Statistics for food waste

Statistics for food waste

The physical mass of food produced for human consumption and the food lost and wasted in the food supply chain was quantified using available data, results from the global food waste literature.

Meat production in industrialized Asia was dominated by large pigs (about 46 million). ton) and chicken production (about 12 million tons). Meat production in Europe was dominated by pork (about 27 million tons), while in North America and Oceania it was more diversified, with chicken (18 million tons), beef (16 million tons), and pork (12 million tons).

In the developing regions, meat production in Latin America was dominated by the production of large cattle (about 15 million tons) and chicken (about 17 million tons). (9 million tons). Livestock production in sub-Saharan Africa was mainly cattle (about 4 million tons), and in North Africa, West and Central Asia it was mainly chicken production (about 4 million tons).

Around a third of the edible parts of food produced for human consumption are lost or wasted globally, equivalent to about 1.3 billion tonnes per year. Food is wasted throughout the FSC, from primary agricultural production to final household consumption.

In high- and middle-income countries, food is largely wasted, they are thrown away even if they are still fit for human consumption. However, significant food losses and waste also occur early in the food supply chain. In low-income countries, food is wasted mainly at the beginning and middle stages of the food supply chain. Way less food is wasted at the consumer level.

Per capita, food loss in Europe and North America is 280,300 kg/year. In sub-Saharan Africa and South/Southeast Asia, it is 120,170 kg/year. The total per capita production of edible parts of food for human consumption is about 900 kg/year in Europe and North America and 460 kg/year in sub-Saharan Africa and South and Southeast Asia.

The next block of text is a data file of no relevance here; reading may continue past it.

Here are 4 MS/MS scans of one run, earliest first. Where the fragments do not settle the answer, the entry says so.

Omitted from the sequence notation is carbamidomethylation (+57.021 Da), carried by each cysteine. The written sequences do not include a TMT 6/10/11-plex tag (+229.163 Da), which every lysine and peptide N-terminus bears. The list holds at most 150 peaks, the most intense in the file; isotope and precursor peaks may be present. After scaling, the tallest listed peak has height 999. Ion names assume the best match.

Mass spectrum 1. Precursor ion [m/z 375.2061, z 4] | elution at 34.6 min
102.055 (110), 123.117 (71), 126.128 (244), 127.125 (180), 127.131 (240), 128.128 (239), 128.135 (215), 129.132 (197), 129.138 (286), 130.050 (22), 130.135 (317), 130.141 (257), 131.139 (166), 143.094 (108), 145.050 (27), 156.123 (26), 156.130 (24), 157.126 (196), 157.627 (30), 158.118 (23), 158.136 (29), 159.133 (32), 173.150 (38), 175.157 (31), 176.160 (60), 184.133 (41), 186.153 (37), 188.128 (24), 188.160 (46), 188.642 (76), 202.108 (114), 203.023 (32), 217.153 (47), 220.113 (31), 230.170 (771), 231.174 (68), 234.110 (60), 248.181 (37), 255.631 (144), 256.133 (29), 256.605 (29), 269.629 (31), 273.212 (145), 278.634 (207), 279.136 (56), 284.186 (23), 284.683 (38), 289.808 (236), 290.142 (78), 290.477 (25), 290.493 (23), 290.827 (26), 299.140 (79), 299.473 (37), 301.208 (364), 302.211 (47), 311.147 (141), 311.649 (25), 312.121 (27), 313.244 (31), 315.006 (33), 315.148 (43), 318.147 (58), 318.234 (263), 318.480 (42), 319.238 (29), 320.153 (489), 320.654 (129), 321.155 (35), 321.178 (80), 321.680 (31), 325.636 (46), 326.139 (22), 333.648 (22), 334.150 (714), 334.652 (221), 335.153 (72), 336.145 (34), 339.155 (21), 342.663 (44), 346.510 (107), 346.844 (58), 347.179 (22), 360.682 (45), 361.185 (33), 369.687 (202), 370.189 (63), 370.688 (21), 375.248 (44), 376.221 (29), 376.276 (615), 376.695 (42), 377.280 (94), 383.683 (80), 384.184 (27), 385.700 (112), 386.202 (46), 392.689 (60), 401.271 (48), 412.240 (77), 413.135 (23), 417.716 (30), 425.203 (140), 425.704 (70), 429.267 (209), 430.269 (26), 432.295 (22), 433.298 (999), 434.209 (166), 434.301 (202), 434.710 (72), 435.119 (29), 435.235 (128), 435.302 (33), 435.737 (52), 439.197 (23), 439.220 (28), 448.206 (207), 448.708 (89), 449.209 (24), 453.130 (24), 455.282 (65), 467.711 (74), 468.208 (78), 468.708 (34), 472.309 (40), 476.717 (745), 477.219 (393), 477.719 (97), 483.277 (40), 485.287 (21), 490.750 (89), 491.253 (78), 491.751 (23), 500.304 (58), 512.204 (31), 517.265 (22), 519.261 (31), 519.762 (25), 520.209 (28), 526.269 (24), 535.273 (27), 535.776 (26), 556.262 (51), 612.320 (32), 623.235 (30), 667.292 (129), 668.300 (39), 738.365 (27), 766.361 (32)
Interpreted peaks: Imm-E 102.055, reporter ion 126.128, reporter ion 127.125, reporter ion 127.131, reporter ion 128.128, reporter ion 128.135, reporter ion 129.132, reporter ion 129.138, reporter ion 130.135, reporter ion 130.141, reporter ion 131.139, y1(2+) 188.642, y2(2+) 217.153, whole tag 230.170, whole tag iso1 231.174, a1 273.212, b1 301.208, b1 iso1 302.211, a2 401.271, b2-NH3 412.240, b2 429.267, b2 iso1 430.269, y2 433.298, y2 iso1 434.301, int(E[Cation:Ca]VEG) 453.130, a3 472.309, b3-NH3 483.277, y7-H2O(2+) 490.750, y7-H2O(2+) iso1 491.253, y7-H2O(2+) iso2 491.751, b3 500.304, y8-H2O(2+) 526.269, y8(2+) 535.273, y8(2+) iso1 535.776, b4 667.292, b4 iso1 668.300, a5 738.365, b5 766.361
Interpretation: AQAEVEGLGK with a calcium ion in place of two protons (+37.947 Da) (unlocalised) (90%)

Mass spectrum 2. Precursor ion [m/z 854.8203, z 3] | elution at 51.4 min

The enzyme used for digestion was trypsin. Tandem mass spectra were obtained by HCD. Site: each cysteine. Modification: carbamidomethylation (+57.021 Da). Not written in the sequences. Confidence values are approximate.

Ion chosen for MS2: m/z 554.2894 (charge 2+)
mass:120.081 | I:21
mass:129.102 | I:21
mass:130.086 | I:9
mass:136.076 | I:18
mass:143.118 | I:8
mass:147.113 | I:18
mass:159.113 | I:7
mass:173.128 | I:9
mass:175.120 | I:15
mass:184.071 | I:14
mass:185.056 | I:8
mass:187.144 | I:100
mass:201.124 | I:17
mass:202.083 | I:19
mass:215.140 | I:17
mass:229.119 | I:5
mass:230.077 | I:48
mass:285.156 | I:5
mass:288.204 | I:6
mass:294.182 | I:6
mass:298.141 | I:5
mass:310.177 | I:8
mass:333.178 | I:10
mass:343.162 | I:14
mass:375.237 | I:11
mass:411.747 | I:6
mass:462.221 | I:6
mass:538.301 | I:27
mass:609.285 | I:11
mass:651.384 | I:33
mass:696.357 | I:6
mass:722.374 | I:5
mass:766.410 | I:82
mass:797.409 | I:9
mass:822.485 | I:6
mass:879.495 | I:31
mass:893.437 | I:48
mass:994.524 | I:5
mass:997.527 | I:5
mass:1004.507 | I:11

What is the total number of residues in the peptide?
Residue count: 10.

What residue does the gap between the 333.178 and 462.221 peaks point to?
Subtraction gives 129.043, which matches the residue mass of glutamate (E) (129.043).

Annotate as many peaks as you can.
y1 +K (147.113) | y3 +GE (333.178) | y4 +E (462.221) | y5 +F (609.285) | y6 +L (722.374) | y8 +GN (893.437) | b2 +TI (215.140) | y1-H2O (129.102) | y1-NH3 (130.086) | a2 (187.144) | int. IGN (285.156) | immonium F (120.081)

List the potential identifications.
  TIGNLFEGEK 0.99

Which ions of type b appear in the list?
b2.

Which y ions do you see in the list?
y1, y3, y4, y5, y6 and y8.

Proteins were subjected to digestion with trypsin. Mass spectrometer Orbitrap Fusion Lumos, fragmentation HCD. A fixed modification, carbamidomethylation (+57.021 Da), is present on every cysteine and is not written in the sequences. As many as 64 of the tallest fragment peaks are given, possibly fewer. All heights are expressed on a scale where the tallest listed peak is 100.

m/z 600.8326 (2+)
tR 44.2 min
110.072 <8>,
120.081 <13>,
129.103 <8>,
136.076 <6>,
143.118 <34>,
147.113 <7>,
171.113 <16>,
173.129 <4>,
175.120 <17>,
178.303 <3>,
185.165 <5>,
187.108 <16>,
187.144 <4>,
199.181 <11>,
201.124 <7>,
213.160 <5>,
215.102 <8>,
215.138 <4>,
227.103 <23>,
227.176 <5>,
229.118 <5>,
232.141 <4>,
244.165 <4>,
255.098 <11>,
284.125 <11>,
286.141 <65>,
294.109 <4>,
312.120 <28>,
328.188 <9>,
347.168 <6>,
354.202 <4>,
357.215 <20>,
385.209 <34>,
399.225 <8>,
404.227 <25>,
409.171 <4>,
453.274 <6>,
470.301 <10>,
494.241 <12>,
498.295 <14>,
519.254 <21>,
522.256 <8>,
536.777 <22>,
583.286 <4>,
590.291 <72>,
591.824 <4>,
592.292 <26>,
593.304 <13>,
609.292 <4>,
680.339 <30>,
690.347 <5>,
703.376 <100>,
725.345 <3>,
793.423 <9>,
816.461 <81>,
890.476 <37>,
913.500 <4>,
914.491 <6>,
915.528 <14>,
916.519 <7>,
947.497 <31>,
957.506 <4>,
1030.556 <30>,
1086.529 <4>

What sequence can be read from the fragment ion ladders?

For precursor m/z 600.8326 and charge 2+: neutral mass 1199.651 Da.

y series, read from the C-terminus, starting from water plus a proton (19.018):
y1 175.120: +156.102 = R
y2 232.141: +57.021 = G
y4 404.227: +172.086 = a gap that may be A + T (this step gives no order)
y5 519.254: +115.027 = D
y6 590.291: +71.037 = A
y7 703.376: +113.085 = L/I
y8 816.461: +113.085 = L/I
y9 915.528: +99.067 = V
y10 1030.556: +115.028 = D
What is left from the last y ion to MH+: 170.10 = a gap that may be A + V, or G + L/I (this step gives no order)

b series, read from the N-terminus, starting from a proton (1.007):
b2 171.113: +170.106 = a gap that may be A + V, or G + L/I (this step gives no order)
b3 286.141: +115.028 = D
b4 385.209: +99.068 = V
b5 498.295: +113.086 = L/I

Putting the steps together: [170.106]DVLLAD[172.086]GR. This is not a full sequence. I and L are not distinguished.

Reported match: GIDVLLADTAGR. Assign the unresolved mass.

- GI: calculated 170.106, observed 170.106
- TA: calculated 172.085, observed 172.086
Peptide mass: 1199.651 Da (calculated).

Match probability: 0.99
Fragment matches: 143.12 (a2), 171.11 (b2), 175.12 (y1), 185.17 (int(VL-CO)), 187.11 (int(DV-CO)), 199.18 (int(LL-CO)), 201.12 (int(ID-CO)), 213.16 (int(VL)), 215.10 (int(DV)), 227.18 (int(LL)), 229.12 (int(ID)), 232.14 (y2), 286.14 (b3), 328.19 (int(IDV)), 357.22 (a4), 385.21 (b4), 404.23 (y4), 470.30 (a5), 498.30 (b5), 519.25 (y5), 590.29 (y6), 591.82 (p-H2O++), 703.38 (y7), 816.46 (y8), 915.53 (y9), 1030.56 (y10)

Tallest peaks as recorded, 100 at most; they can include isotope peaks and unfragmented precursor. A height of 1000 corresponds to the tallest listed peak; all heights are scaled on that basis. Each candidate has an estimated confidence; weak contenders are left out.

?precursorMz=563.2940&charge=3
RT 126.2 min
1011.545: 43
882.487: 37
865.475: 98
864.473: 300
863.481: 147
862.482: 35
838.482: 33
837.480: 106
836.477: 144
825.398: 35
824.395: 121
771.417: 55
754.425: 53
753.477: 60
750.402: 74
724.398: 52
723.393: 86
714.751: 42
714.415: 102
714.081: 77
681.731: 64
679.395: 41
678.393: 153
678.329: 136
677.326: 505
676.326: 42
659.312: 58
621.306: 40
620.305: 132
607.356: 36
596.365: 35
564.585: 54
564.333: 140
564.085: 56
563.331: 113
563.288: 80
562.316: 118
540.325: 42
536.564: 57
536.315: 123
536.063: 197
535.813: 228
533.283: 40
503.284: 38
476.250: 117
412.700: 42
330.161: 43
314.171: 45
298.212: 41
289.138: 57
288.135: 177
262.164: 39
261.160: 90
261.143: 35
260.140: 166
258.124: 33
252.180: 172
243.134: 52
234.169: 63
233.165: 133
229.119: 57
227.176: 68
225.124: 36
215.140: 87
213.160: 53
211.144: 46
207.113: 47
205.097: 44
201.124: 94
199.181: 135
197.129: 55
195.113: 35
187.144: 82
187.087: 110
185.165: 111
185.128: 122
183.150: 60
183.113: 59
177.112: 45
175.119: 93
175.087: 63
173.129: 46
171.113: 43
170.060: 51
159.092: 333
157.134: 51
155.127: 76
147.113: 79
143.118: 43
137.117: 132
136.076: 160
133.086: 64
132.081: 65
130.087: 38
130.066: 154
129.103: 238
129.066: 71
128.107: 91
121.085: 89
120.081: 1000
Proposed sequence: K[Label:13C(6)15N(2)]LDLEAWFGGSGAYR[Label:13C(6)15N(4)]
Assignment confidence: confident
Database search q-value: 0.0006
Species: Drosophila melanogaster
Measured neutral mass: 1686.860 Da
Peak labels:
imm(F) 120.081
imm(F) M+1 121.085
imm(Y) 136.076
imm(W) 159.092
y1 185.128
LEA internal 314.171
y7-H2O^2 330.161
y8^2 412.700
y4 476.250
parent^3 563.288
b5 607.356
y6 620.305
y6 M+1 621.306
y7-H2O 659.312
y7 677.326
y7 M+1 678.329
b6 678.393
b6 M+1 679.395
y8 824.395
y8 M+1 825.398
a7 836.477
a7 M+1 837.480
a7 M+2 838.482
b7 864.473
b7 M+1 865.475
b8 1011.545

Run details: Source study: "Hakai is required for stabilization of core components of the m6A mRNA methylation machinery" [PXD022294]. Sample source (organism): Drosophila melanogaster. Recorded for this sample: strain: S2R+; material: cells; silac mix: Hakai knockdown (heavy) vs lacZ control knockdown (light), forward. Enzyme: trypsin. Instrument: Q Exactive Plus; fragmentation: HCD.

The food wasted per capita by consumers in Europe and North America is 95 – 115 kg/year, while in Sub-Saharan Africa and South/Southeast Asia this figure is only 6-11 kg/year. Food losses in developed countries are the same as in developing countries, but in developing countries, more than 40% of food losses occur at the post-harvest and processing levels, while in developed countries more than 40% of food losses occur at the post-harvest and processing levels in the retail and consumption level.

Food waste at the consumer level in developed countries (222 million tonnes) is almost as high as total net food production in sub-Saharan Africa (230 million tonnes).

Wheat is the MORE DOMINANT crop in high- and middle-income countries, and the consumption phase is the phase with the largest losses, between 40 and 50% of the total food waste of grains. In low-income regions, rice is the dominant crop, particularly in the densely populated regions of South and Southeast Asia. The potato (sweet potato in China) is the dominant crop in high- and middle-income countries.

The results show that the three middle- and high-income regions lose the largest amounts during agricultural production. This mainly depends on the post-harvest classification of the crop, due to the quality standards set by the retailers. However, food waste at the consumer level is also high.